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Poems


fixation

my eyes quickly align
with each ripple of spine
as he stretches up and out
sprawling, branching, moving

each wrinkle of skin
laid out flat against muscle
I blink and switch my view
to his face, intensely intent

on the work he creates
narrow my sight and zoom in
his hands tossing the pencil
against each microbump of paper

the yellow wood sits slightly
against the indentations of fingers
the wrist bone juts in and out
as his veins pulse under olive veil

his elbows are ashy and dry
but otherwise he is smooth 
bones of his shoulders angular
bursting out of the canvas of skin

his eyelashes long, thick, dark
shutter open shutter close
black pupils dilate and dissolve 
in a puddle of shadow-brown iris

in the pupil there is a flash of light
hope and dreams transfer to paper
his eyes cast down shadows from
his mind, out into the world, onto me
-by alison e.


Closer

don't grasp out for me
if i can't do the same to you
watch me slip away
your fingers no longer touching
my skin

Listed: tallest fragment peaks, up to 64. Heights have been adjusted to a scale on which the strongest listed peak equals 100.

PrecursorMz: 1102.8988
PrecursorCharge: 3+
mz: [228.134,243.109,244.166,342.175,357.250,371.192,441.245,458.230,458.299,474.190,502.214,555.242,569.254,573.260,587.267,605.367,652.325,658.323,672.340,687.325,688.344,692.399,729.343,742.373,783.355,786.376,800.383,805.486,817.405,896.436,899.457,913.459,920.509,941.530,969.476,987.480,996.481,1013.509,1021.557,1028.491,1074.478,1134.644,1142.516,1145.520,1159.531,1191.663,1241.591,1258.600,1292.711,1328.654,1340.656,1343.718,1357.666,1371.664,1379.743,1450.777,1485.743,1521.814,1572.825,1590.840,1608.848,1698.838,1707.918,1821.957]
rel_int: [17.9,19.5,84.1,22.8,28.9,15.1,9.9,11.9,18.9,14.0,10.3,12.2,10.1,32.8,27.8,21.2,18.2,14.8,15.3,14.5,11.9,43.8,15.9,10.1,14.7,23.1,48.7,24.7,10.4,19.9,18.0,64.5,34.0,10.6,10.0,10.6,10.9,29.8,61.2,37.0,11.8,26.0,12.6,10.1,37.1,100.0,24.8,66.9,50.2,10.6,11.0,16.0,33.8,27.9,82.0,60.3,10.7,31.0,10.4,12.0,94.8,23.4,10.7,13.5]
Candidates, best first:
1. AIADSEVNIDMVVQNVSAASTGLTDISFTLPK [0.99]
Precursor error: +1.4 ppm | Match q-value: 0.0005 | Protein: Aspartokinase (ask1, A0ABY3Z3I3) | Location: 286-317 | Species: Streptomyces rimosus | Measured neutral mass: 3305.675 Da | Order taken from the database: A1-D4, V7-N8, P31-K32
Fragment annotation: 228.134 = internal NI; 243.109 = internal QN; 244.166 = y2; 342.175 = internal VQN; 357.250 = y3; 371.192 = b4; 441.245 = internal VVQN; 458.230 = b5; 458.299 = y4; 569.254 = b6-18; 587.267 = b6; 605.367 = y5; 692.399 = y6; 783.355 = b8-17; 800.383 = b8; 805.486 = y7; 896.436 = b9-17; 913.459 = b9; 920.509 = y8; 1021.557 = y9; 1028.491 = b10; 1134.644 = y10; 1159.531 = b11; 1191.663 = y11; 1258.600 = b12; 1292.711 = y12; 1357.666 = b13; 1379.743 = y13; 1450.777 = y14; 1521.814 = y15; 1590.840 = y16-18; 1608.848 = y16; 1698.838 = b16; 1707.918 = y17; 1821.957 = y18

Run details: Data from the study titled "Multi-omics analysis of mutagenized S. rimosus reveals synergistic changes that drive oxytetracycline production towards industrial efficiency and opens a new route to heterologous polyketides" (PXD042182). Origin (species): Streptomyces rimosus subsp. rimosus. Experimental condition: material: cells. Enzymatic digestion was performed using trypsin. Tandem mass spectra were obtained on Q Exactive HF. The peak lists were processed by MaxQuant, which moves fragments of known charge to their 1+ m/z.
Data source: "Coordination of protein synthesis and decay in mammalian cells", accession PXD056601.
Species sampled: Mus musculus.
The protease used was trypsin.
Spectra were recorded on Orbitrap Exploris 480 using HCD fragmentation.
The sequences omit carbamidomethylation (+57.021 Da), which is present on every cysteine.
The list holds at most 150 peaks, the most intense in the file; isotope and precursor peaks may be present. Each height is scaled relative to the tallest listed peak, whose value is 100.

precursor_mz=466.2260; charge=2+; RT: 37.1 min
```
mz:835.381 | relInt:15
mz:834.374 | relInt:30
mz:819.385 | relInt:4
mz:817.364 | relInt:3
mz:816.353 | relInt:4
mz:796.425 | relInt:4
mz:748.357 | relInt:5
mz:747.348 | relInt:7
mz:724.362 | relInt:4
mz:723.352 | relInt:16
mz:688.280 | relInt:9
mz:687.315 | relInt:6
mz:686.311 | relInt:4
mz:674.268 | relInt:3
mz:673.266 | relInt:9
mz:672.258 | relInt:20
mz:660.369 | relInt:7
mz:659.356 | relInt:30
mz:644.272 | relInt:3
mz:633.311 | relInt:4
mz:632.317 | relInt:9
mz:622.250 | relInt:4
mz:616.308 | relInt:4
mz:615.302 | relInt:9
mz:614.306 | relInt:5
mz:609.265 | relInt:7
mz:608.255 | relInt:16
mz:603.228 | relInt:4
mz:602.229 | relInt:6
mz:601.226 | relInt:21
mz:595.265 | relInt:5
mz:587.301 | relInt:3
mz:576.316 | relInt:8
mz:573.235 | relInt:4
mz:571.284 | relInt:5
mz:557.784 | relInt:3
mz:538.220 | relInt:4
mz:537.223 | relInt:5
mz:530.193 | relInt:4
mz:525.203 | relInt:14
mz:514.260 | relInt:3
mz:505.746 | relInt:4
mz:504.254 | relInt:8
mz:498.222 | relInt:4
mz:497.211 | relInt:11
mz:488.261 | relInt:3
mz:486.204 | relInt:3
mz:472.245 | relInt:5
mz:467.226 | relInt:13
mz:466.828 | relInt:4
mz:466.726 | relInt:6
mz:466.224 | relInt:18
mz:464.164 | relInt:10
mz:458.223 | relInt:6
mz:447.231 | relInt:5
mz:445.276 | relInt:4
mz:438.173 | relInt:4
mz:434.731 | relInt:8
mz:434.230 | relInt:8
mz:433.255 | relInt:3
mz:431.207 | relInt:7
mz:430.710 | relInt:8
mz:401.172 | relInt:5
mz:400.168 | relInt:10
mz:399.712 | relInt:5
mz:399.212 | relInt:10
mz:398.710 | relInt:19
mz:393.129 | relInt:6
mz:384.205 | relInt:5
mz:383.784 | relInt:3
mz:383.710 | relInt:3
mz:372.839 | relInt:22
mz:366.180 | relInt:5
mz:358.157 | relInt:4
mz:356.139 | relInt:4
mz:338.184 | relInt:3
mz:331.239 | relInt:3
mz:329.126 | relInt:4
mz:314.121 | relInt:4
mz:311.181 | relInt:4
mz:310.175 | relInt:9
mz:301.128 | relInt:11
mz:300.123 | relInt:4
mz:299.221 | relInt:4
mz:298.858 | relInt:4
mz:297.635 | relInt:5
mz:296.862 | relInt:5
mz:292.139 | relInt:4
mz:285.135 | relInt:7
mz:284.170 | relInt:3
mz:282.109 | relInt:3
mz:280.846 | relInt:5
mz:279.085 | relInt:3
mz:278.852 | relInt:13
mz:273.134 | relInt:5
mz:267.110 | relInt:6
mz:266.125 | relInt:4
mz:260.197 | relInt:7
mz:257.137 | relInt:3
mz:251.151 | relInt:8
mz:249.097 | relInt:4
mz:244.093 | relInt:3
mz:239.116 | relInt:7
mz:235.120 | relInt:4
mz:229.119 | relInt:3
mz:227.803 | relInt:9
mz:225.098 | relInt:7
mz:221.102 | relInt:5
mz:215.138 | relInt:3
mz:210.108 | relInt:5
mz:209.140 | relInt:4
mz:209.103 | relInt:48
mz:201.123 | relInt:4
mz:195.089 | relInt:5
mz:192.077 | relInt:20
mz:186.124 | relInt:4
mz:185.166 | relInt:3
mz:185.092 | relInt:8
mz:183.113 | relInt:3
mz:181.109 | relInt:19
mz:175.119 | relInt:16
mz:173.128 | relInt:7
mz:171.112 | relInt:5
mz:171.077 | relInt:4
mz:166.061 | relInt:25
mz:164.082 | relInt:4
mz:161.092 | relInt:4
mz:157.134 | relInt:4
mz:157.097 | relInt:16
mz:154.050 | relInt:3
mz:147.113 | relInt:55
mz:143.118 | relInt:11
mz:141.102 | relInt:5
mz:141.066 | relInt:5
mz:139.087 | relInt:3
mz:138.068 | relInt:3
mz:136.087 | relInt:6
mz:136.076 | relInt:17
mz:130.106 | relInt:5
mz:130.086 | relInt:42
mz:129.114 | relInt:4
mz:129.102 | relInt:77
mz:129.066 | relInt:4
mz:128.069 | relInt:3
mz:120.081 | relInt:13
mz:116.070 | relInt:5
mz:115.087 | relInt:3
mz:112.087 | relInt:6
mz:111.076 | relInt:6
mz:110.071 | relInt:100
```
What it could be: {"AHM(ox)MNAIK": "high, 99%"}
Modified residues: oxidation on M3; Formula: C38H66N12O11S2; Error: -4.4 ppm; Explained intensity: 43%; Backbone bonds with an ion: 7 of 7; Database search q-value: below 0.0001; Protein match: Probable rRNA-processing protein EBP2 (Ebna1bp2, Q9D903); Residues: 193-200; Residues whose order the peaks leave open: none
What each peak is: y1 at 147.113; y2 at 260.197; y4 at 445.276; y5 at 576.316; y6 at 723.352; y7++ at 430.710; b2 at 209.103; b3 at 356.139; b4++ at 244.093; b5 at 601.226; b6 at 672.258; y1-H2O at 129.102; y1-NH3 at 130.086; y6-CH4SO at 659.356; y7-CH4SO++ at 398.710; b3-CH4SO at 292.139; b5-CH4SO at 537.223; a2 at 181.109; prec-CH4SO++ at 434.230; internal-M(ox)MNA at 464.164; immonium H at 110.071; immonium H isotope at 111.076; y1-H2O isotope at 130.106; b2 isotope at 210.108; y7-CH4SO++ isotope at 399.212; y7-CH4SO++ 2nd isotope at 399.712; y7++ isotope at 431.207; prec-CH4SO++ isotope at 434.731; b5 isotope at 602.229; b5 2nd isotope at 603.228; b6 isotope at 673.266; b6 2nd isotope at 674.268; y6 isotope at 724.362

i'd like to bring you closer
i'd like to bring you to a state of trembling
shaking just waiting for my touch

stormy clouds wait on my horizon
he has a blue sky
we wait on each other's beds
for the same destiny to come to us

bring each other closer
to the brink of screaming 
holding on for dear life
as though the sky might eat us up
and tear us apart

don't grasp for me if I can't do the same to you
I'll slip away, you'll slip away
make me see your horizon
-by elli roberts

Thoughts, Stories & Such

Bookstore Girl

She blended into the night as I watched her cross my dark backyard from my bedroom window. I don't remember how it happened, but I remember every single detail of it while it did happen. She had wanted to spend the night at my house. I was fifteen, she seventeen. We weren't even friends. She didn't want to be my friend.

I was at the bookstore, with a friend of mine, Amber, and we were giggling hysterically, so much to cause the clerk, Cecilia, to walk over and ask us to either be quiet or leave. We had been flipping through pages of this book for lesbians. I was uncomfortably intrigued. Amber was disgusted but amused. She eventually moved on, quietly, to the romance section to check the backs of novels that featured amazingly good- looking heterosexual duos leading torrid love affairs. They were nothing but soap operas transcribed onto paper. I kept looking through the book of sapphic desire, giving the occasional "ew" or laugh to keep Amber swayed towards the belief that I wasn't at all interested. But I was.

Cecilia walked up behind me. Her hair was really short, a dark brown color with little red streaks through it. She asked me if I was just going to look and laugh or actually purchase it. Shocked, I instinctively shoved the book onto the shelf and said defiantly "Hell no, that book is sick."